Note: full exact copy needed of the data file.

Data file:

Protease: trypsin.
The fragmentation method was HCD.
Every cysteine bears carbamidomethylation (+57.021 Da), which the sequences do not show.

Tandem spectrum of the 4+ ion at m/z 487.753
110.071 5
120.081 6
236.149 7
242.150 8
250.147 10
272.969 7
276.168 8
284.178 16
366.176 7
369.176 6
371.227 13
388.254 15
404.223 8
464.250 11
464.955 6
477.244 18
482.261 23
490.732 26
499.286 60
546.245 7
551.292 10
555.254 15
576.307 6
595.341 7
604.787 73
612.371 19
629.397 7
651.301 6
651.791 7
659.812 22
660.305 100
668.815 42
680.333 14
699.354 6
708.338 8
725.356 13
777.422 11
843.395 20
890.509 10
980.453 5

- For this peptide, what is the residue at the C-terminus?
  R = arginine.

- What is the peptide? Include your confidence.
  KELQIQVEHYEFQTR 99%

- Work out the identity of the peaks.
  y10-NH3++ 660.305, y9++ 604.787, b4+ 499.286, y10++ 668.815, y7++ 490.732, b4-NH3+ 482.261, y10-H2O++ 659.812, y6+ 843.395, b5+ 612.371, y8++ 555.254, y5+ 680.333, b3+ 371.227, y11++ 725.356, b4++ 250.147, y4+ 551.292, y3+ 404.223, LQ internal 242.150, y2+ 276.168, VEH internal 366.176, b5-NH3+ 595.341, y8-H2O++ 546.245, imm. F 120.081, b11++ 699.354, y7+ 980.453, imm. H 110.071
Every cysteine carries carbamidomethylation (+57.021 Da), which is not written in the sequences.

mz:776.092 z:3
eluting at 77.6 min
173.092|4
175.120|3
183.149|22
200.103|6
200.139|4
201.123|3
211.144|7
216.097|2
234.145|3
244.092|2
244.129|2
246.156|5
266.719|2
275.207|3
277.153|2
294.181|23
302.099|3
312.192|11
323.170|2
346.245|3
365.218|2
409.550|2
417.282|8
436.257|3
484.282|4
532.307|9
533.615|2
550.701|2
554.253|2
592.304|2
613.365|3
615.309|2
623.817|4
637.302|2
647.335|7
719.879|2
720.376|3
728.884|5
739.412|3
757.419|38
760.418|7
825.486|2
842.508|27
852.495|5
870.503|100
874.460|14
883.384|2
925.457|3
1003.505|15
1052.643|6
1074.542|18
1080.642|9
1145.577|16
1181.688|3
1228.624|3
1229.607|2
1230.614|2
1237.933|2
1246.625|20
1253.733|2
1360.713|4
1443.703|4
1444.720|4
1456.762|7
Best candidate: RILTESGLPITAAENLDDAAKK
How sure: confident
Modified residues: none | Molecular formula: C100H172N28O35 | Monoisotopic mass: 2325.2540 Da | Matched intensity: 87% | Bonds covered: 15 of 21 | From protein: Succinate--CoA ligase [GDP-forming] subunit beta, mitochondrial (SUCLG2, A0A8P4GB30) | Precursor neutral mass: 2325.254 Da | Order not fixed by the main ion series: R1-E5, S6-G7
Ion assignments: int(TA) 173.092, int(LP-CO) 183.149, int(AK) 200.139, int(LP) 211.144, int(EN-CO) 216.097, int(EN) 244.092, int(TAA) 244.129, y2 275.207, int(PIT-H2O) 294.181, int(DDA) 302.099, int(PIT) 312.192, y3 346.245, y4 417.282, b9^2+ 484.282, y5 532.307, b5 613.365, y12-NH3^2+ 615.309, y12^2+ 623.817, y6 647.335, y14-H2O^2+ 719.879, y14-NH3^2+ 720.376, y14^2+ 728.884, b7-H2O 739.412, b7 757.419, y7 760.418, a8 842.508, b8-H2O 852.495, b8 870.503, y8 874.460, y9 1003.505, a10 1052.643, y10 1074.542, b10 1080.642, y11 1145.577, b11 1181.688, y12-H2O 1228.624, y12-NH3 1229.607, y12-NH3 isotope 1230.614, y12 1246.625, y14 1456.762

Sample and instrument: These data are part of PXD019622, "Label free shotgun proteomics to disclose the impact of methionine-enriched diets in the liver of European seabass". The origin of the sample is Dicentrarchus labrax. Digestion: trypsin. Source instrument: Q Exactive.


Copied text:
Protease: trypsin.
The fragmentation method was HCD.
Every cysteine bears carbamidomethylation (+57.021 Da), which the sequences do not show.

Tandem spectrum of the 4+ ion at m/z 487.753
110.071 5
120.081 6
236.149 7
242.150 8
250.147 10
272.969 7
276.168 8
284.178 16
366.176 7
369.176 6
371.227 13
388.254 15
404.223 8
464.250 11
464.955 6
477.244 18
482.261 23
490.732 26
499.286 60
546.245 7
551.292 10
555.254 15
576.307 6
595.341 7
604.787 73
612.371 19
629.397 7
651.301 6
651.791 7
659.812 22
660.305 100
668.815 42
680.333 14
699.354 6
708.338 8
725.356 13
777.422 11
843.395 20
890.509 10
980.453 5

- For this peptide, what is the residue at the C-terminus?
  R = arginine.

- What is the peptide? Include your confidence.
  KELQIQVEHYEFQTR 99%

- Work out the identity of the peaks.
  y10-NH3++ 660.305, y9++ 604.787, b4+ 499.286, y10++ 668.815, y7++ 490.732, b4-NH3+ 482.261, y10-H2O++ 659.812, y6+ 843.395, b5+ 612.371, y8++ 555.254, y5+ 680.333, b3+ 371.227, y11++ 725.356, b4++ 250.147, y4+ 551.292, y3+ 404.223, LQ internal 242.150, y2+ 276.168, VEH internal 366.176, b5-NH3+ 595.341, y8-H2O++ 546.245, imm. F 120.081, b11++ 699.354, y7+ 980.453, imm. H 110.071
Every cysteine carries carbamidomethylation (+57.021 Da), which is not written in the sequences.

mz:776.092 z:3
eluting at 77.6 min
173.092|4
175.120|3
183.149|22
200.103|6
200.139|4
201.123|3
211.144|7
216.097|2
234.145|3
244.092|2
244.129|2
246.156|5
266.719|2
275.207|3
277.153|2
294.181|23
302.099|3
312.192|11
323.170|2
346.245|3
365.218|2
409.550|2
417.282|8
436.257|3
484.282|4
532.307|9
533.615|2
550.701|2
554.253|2
592.304|2
613.365|3
615.309|2
623.817|4
637.302|2
647.335|7
719.879|2
720.376|3
728.884|5
739.412|3
757.419|38
760.418|7
825.486|2
842.508|27
852.495|5
870.503|100
874.460|14
883.384|2
925.457|3
1003.505|15
1052.643|6
1074.542|18
1080.642|9
1145.577|16
1181.688|3
1228.624|3
1229.607|2
1230.614|2
1237.933|2
1246.625|20
1253.733|2
1360.713|4
1443.703|4
1444.720|4
1456.762|7
Best candidate: RILTESGLPITAAENLDDAAKK
How sure: confident
Modified residues: none | Molecular formula: C100H172N28O35 | Monoisotopic mass: 2325.2540 Da | Matched intensity: 87% | Bonds covered: 15 of 21 | From protein: Succinate--CoA ligase [GDP-forming] subunit beta, mitochondrial (SUCLG2, A0A8P4GB30) | Precursor neutral mass: 2325.254 Da | Order not fixed by the main ion series: R1-E5, S6-G7
Ion assignments: int(TA) 173.092, int(LP-CO) 183.149, int(AK) 200.139, int(LP) 211.144, int(EN-CO) 216.097, int(EN) 244.092, int(TAA) 244.129, y2 275.207, int(PIT-H2O) 294.181, int(DDA) 302.099, int(PIT) 312.192, y3 346.245, y4 417.282, b9^2+ 484.282, y5 532.307, b5 613.365, y12-NH3^2+ 615.309, y12^2+ 623.817, y6 647.335, y14-H2O^2+ 719.879, y14-NH3^2+ 720.376, y14^2+ 728.884, b7-H2O 739.412, b7 757.419, y7 760.418, a8 842.508, b8-H2O 852.495, b8 870.503, y8 874.460, y9 1003.505, a10 1052.643, y10 1074.542, b10 1080.642, y11 1145.577, b11 1181.688, y12-H2O 1228.624, y12-NH3 1229.607, y12-NH3 isotope 1230.614, y12 1246.625, y14 1456.762

Sample and instrument: These data are part of PXD019622, "Label free shotgun proteomics to disclose the impact of methionine-enriched diets in the liver of European seabass". The origin of the sample is Dicentrarchus labrax. Digestion: trypsin. Source instrument: Q Exactive.